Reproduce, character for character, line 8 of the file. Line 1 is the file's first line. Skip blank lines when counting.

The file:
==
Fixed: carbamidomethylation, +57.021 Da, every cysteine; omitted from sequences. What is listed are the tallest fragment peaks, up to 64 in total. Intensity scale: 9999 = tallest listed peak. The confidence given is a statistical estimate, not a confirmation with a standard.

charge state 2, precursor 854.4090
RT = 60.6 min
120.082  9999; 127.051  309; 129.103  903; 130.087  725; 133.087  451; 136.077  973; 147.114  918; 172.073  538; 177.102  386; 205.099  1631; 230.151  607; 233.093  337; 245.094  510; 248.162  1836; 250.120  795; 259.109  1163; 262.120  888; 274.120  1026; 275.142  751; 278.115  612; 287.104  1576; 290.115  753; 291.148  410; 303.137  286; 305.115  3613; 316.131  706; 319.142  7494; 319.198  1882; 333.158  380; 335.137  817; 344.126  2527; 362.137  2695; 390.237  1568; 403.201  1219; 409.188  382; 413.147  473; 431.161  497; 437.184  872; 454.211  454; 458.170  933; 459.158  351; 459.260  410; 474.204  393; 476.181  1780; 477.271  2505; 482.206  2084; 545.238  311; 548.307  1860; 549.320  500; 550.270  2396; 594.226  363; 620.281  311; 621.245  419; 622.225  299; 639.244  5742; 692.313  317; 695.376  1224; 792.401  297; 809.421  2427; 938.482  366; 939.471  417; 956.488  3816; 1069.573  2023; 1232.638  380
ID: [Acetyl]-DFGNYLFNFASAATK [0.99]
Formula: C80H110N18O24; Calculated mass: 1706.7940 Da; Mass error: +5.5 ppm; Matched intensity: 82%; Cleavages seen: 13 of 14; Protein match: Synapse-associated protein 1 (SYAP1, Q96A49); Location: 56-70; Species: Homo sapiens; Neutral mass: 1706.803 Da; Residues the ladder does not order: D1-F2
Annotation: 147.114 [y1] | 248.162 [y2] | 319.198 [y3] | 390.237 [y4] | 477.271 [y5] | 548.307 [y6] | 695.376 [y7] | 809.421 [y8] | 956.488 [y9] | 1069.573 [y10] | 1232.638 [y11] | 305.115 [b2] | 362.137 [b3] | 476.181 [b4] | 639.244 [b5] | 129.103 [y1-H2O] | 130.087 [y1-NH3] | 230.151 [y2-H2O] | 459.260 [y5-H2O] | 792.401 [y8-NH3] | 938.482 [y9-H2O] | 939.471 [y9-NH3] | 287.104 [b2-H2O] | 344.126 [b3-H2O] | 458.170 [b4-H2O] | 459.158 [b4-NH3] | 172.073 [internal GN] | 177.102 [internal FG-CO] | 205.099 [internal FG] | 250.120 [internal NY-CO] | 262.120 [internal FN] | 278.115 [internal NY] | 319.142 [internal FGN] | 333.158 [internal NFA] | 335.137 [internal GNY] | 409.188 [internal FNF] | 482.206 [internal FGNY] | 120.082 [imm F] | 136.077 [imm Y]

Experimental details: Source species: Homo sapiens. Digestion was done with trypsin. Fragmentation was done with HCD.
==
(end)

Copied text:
Experimental details: Source species: Homo sapiens. Digestion was done with trypsin. Fragmentation was done with HCD.